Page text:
The Council also plays a part in regulating the affairs of Chartered Bodies, and grants new Royal Charters to bodies that wish to be incorporated (ie, turned into a single legal entity). Chartered bodies are usually professional regulatory bodies, eminent charities and the like. In the educational sphere, the Privy Council is responsible for the use of the word 'university', and can approve an institution as competent to award degrees. The constitution and statutes of UK universities cannot be changed without approval by the Council; the exact mechanism for this varies with the university in question.
The Privy Councillor's Oath
All Privy Councillors are required to take an oath (or solemn affirmation) which, due to the mention of secrecy, tends to get some people terribly excited about what goes on behind closed doors. In fact, most of the Privy Council work is accessible to public view, and the secrecy requirement is enforced only infrequently. Among other things, it allows confidential information pertinent to national security to be shared with the leaders of opposition1 parties, if required.
The current form of the Oath dates back to about 1250, and reads:
You will, in all things to be moved, treated and debated in Council, faithfully and truly declare your Mind and Opinion, according to your Heart and Conscience; and will keep secret all Matters committed and revealed unto you, or that shall be treated of secretly in Council. And if any of the said Treaties or Counsels shall touch any of the Counsellors, you will not reveal it unto him but will keep the same until such time as, by the consent of His (Her) Majesty, or the Council, Publication shall be made thereof.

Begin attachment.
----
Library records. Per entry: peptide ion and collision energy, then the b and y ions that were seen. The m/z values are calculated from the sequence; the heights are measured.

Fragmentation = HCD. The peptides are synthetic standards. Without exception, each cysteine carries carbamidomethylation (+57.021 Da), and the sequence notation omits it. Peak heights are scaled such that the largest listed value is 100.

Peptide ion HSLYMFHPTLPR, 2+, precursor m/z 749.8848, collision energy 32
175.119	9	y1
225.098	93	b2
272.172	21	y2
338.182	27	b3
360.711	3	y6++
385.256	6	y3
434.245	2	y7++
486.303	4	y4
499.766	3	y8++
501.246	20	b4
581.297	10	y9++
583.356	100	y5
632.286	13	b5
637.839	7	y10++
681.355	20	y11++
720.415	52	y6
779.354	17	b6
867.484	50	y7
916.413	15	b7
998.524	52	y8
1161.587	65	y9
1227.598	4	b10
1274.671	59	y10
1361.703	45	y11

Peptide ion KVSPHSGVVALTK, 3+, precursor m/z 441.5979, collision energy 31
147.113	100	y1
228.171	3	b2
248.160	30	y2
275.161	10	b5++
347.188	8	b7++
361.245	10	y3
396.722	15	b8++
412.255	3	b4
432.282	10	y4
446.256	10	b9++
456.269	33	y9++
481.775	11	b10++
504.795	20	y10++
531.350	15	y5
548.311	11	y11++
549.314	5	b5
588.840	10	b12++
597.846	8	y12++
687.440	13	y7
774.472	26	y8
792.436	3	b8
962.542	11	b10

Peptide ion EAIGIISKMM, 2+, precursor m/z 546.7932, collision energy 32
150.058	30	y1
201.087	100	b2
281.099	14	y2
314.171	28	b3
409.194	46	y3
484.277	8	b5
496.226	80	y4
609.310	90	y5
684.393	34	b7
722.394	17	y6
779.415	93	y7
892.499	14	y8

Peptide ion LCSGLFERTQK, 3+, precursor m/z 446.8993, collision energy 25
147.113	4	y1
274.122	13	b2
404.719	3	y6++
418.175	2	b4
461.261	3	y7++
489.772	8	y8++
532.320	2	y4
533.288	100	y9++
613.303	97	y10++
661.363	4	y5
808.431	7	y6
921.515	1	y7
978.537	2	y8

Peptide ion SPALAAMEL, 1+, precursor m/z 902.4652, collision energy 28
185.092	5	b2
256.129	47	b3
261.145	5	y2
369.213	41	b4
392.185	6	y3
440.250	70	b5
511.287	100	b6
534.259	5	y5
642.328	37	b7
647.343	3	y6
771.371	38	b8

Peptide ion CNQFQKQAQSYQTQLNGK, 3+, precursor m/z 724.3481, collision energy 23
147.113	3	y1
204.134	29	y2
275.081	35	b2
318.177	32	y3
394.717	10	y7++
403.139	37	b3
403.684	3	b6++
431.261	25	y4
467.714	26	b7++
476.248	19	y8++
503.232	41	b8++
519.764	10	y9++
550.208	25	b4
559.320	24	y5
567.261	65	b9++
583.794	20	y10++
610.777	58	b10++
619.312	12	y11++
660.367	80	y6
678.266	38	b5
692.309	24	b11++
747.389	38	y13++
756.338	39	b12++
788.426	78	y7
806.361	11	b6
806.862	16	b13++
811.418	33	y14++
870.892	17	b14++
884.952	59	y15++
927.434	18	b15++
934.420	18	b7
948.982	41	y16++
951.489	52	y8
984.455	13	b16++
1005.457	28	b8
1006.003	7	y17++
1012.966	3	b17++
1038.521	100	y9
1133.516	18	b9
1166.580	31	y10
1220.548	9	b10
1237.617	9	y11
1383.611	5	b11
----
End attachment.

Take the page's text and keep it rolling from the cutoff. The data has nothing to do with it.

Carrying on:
Membership of the Council
Members of the Privy Council are appointed for life, and are only removed in rare circumstances (such as when convicted of a serious crime, such as in the case of Jonathan Aitken). There are currently around 400 members of the Council, although the actual active membership is much smaller, and consists mainly of the Government of the day, as well as the First Ministers and Deputy First Ministers of the Scottish Parliament, Welsh Assembly and Northern Ireland Assembly. The full council only meets during the succession of a new Sovereign, or if the Sovereign intends to get married.
In the House of Commons, MPs (Members of Parliament) who are also members of the Council are referred to as 'The Right Honourable Member for...', and take precedence over ordinary MPs (who are just known as 'The Honourable Member for...') during debates.
Members of the Council include:
- All members of the Cabinet, from the Prime Minister downwards.
- Some junior (non-Cabinet) Ministers, generally at the discretion of the Prime Minister.
- The leaders of the main Opposition parties in both houses of Parliament.
- The Lord Chancellor, who is head of the Judiciary, a member of the Cabinet and Speaker for the House of Lords.
- The Speaker of the House of Commons.
- The Lords Justices of Appeal (senior judges who sit in the House of Lords, also known as the law lords).
- Some senior Commonwealth judges.
- The Archbishops and senior Bishops of the Church of England (The 'Lords Spiritual').